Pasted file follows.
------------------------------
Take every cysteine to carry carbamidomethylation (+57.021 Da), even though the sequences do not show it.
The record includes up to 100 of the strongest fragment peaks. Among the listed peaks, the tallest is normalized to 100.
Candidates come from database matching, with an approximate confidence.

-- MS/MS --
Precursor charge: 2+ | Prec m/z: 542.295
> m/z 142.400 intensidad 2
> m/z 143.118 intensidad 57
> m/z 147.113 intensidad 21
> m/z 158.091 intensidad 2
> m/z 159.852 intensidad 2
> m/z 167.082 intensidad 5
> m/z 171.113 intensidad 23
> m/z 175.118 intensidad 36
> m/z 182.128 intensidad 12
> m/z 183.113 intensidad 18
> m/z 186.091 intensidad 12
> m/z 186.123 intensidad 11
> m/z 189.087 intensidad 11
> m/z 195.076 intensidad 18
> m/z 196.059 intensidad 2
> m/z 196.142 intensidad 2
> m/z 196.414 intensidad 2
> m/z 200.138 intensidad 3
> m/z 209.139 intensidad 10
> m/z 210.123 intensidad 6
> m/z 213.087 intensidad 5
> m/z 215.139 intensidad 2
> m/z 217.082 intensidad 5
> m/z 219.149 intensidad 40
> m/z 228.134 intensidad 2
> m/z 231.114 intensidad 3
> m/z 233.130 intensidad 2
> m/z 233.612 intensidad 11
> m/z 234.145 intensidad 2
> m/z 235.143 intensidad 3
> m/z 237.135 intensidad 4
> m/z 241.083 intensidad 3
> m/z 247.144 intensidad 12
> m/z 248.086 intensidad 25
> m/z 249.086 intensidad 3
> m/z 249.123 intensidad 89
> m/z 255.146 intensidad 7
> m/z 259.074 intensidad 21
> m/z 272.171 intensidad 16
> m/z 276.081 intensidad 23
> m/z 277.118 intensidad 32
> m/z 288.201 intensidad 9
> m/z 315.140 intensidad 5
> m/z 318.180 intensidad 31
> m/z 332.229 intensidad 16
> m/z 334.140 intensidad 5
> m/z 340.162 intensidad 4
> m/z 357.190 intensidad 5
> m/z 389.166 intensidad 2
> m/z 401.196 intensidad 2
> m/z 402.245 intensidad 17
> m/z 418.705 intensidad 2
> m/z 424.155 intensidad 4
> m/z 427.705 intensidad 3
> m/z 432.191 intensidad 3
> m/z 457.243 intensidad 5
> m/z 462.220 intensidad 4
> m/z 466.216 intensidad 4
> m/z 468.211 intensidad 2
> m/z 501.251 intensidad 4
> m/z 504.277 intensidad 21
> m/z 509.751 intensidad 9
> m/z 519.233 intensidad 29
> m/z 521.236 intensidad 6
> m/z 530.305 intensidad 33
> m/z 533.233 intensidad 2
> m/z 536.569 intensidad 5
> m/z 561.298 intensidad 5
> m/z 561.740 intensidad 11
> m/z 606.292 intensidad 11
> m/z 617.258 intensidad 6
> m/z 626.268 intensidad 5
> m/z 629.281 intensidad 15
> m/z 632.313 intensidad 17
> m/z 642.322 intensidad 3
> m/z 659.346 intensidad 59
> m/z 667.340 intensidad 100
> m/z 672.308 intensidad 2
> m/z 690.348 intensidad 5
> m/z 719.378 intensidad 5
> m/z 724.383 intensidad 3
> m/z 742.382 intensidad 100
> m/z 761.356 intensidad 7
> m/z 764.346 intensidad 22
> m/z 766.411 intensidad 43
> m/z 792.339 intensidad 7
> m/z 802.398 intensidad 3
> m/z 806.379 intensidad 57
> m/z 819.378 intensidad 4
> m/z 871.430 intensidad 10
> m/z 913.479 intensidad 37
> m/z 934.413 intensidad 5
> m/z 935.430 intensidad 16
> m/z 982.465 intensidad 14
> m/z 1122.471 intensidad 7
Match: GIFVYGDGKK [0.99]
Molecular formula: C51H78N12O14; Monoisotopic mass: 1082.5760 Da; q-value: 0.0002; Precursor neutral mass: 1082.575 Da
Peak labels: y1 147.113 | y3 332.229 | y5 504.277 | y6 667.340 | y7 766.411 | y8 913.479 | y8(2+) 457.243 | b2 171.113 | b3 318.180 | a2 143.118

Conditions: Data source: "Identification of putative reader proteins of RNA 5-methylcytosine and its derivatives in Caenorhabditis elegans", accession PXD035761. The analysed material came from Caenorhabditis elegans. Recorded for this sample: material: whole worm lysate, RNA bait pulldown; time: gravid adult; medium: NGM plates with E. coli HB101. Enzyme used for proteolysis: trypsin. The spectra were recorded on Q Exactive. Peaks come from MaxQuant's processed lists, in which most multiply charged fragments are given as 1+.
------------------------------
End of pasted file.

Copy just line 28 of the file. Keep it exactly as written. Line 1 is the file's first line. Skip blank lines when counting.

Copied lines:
> m/z 217.082 intensidad 5